Up@dawn 2.0

Thursday, April 23, 2015

hazing- Paul Wayne Stanley


Hazing can be a lot of things but by definition it is the imposition of strenuous, often humiliating, tasks as part of a program of rigorous physical training and initiation. When read about out of context it can seem horrible and even in context it can seem unpleasant but for the most part the people who participate do so willingly. So why would they subject themselves to these hardships. The answer varies from person to person but the most generic is that they allow themselves to tested in order to earn a place in something that is bigger than oneself. To understand why groups continue to haze we can look back at the start of the traditions. As men would come home from war they are granted the opportunity to go to college. As hundreds of thousand of men who have seen the beast of war enter college and are placed beside the 18 year old boy who hasn’t seen a fight. The veterans bond together and join or start fraternities to strengthen these bonds. As the years go by in peace the influx of veterans diminish and more and more boys straight from home inter college. The men who formed there bond in the middle of battle and had that bond carry across the ocean and be strengthened by the comradely of brothers now face the challenge of continuing this brotherhood with men who don’t fully understand what that means. This is when hazing become prevalent. Veteran brothers had to recreate the furnace that forged their bonds. As a man who has experienced hazing I can say that I see the purpose. There is good hazing and there is bad hazing. Mindless physical punishment or pointless tasks carry no purpose, nothing is gained and no bond is formed. When a group of 15 boys are thrown together based on their similar goals and are forced to push themselves not only for there own betterment but for the betterment of their brothers and the world in general, this is when hazing serves a purpose. If someone walks into a fraternity without paying the same dues as his brothers he is not a brother.  We can not recreate a battle field but we can give these boys the a group mindset and a goal to strive to achieve. This is not hazing to harm this is incentivizing boys to become men of integrity.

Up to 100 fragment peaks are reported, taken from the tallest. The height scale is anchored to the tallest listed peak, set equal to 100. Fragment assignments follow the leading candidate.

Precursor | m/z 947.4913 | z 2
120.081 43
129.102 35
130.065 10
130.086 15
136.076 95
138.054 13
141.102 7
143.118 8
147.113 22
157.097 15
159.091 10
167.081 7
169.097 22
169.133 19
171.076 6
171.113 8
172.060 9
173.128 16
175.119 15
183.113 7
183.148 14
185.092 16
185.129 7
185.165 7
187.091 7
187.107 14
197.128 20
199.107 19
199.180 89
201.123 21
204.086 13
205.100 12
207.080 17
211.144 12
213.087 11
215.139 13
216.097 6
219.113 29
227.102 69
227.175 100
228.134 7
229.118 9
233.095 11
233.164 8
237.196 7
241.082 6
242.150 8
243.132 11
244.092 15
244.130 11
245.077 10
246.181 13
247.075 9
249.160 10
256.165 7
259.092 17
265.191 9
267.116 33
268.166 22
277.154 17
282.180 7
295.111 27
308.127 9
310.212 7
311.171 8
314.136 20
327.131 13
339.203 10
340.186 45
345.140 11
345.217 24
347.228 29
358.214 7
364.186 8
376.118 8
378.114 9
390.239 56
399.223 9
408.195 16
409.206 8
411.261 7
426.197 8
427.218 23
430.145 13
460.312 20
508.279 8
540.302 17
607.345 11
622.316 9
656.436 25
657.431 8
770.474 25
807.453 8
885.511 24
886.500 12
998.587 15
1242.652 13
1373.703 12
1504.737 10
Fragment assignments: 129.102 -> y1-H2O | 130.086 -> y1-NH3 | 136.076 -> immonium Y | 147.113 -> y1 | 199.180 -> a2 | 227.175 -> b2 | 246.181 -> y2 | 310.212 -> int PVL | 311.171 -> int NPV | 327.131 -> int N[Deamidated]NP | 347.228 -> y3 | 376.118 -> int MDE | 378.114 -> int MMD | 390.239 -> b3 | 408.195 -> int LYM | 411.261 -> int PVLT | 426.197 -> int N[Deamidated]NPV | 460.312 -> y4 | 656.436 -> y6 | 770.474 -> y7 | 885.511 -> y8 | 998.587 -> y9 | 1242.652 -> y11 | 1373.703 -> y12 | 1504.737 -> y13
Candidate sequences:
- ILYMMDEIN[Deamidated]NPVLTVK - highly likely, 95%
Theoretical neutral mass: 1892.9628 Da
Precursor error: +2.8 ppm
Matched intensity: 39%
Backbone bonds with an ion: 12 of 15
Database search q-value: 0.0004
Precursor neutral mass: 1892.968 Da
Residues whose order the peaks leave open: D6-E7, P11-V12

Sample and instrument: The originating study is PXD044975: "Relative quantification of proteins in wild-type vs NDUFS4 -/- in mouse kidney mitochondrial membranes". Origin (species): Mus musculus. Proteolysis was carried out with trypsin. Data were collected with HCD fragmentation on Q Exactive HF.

2 comments:

  1. As I said in class, hazing has been fatal in several reported instances. No amount of "bonding" can possibly excuse that. Nor would I ever bond (or wish to) with someone who thought the way to earn my respect was by inflicting personal humiliation. This is one form of Greek life that's definitely not for me. I prefer to pay my dues with another currency. I'm not sold on "good hazing." Why not just treat new candidates in the way you'd like to be treated, yourself?

    Maybe you have to be Greek to get this. Temperamentally I'm more with Groucho, I guess: "I wouldn't want to join any club that would have me for a member."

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  2. I like how you take the term "hazing" and point out that it could mean many things, not all of them bad. If one looks beyond common "hazing" as it might be practiced these days and instead looks at possible ways of making this a more positive action, the connotation is changed.
    Context is everything.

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